Every piece produced by [sketch, paint, and digital artist] Evens Joseph is delicately detailed, beautiful, and eerily alluring. The mythical, resonant, and dream-like qualities that he continually manages to pour into his creations, has left us at Zeum completely mesmerized (and totally envious). If you’re looking for some genuinely captivating and remarkable works of art, executed with an utterly amazing amount of depth and flow, rest assured that Even’s works are just what you’ve been dreaming of!
It’s interesting to see that you experiment with digital and traditional art, and even occasionally complete illustrations on wooden surfaces! Do you favor any particular medium at the moment?
I prefer using both pen and pencil on wood because of the tone and texture that it provides. Sometimes I draw on paper because it is simple to use and paper has always been the first material that I use in a work of art.
You incorporate moths and butterflies into many of your works. Is there any particular significance or meaning behind their inclusion?
The reason why I incorporate moths and butterflies into my work is because most of the creatures from the stories I was told when I was young were based off of butterflies and winged creatures. As a child, there was a very large butterfly that would come into our house in the afternoon and my mother would say that it was a “winged lady” that was there to watch over us. So in essence, it’s safe to say butterflies and winged creatures played a huge role in my upbringing and culture.
What three words would you use to describe your art?
How long does it normally take you to complete a piece?
What inspires and influences you and your creative process?
Can you list some artists [of any medium] that you admire?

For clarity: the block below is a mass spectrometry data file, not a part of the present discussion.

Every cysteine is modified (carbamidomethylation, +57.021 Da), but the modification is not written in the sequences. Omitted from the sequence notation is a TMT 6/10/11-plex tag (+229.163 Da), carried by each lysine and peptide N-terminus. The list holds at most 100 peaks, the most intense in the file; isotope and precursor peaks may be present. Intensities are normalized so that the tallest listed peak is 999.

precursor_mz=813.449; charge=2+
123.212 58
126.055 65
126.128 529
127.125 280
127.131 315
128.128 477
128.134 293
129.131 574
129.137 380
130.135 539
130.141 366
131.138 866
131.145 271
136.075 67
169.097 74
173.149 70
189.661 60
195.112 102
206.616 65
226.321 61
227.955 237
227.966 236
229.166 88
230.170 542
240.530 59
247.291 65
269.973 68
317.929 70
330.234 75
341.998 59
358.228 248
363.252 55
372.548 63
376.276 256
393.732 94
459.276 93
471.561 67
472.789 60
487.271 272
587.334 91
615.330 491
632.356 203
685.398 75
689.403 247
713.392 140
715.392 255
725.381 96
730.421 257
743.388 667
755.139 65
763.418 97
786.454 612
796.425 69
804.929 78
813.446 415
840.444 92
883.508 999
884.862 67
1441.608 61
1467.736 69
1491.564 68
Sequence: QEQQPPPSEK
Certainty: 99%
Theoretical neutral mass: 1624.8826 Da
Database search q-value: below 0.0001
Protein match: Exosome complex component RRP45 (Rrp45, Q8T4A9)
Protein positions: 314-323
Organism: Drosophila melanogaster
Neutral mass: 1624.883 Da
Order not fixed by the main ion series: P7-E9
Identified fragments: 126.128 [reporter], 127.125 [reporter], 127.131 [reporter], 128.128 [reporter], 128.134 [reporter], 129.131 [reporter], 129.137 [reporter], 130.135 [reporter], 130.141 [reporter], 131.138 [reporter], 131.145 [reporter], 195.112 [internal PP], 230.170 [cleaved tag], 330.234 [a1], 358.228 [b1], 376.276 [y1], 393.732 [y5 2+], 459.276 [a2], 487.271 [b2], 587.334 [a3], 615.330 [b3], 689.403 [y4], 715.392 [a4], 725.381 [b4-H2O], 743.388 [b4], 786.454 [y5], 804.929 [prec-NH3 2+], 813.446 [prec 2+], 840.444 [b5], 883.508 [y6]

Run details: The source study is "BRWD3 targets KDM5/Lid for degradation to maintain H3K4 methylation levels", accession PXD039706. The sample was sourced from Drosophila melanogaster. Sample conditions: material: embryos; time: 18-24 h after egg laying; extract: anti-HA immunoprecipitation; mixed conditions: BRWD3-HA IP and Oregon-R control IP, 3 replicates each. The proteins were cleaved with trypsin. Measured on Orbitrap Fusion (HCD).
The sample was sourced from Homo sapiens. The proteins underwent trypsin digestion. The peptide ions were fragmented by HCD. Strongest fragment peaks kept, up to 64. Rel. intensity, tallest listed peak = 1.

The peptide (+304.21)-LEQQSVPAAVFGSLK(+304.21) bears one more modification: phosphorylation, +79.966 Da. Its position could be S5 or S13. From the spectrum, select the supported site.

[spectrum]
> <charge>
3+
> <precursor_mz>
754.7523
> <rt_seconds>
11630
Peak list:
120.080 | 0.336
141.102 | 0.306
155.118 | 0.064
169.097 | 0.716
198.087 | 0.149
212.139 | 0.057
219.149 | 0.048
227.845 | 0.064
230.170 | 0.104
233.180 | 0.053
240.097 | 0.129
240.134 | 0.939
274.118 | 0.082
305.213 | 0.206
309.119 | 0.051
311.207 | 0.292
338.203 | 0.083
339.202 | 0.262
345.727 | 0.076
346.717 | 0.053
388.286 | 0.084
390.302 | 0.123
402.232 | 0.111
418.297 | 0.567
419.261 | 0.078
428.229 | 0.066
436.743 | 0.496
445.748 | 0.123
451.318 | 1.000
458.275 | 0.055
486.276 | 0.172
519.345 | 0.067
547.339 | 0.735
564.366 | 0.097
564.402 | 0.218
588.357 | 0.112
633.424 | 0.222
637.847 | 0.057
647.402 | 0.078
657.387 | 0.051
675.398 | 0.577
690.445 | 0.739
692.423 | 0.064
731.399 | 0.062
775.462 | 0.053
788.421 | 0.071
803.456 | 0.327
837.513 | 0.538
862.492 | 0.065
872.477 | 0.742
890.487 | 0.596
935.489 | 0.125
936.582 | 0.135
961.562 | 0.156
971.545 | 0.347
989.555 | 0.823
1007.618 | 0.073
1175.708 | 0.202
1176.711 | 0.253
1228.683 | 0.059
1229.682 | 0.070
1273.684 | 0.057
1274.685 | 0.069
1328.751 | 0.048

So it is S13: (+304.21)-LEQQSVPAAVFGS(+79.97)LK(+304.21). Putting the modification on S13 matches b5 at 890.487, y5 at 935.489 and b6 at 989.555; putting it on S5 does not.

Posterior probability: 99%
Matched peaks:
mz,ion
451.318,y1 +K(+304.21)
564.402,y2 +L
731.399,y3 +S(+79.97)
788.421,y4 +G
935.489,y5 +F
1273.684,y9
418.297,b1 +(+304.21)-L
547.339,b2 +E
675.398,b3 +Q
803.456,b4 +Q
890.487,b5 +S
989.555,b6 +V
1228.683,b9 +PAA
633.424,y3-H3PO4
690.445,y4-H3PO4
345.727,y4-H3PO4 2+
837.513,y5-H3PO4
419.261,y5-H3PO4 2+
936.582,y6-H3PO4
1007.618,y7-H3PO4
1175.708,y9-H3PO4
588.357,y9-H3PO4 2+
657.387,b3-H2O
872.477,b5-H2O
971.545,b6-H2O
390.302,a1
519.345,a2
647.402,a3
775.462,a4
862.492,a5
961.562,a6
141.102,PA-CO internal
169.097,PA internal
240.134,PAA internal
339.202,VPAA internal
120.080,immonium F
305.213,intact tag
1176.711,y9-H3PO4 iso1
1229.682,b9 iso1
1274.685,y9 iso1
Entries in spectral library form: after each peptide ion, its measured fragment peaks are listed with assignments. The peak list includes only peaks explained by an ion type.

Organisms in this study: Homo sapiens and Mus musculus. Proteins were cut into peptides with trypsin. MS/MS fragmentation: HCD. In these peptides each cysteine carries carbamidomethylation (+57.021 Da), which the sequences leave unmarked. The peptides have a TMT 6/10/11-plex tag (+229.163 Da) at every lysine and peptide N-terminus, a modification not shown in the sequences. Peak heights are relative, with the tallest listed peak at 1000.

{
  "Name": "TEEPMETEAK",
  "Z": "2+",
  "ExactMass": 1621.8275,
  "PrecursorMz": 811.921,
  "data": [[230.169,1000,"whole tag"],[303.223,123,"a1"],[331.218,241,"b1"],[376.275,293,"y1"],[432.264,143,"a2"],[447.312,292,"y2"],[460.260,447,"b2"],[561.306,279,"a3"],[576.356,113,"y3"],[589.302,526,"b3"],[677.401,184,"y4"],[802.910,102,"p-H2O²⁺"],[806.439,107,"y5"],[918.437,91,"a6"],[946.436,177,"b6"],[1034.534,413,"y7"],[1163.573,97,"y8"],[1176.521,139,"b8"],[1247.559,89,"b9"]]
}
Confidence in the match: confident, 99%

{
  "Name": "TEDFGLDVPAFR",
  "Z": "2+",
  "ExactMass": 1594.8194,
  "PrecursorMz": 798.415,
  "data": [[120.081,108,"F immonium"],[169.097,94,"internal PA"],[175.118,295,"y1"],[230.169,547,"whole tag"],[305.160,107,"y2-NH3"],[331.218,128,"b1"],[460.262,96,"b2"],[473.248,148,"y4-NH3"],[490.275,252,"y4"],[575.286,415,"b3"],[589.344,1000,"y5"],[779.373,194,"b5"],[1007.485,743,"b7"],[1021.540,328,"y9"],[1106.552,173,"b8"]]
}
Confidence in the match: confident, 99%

I actually look at a lot of artist’s work all the time and am always amazed with the quality of work out there. If I had to chose, they would have to be Alphonse Mucha, for the way he portrays women’s beauty, Arthur Rackham for the way he tells stories through his style, and Eric Fortune for his dream-like illustrations. As you can see, all of these artists either focus on women and/or fantasy-based stories.
What do your pieces mean to you, and what do you hope they will mean to your audience?
My artwork is a way that I keep my heritage alive and can share their stories and morals with the rest of the world. Although my “creatures” are influenced by my fashion illustration background, my Haitian themes can still be seen through my pieces. My creatures are beings, trying to fit in our society. They use found objects including insects, feathers, etc. just like we use animal fur to cover ourselves but in essence they are the creatures that they are and we are the beings that we are. The message that I want my audience to see in my work is not just beauty, but I also want to spread the message of acceptance.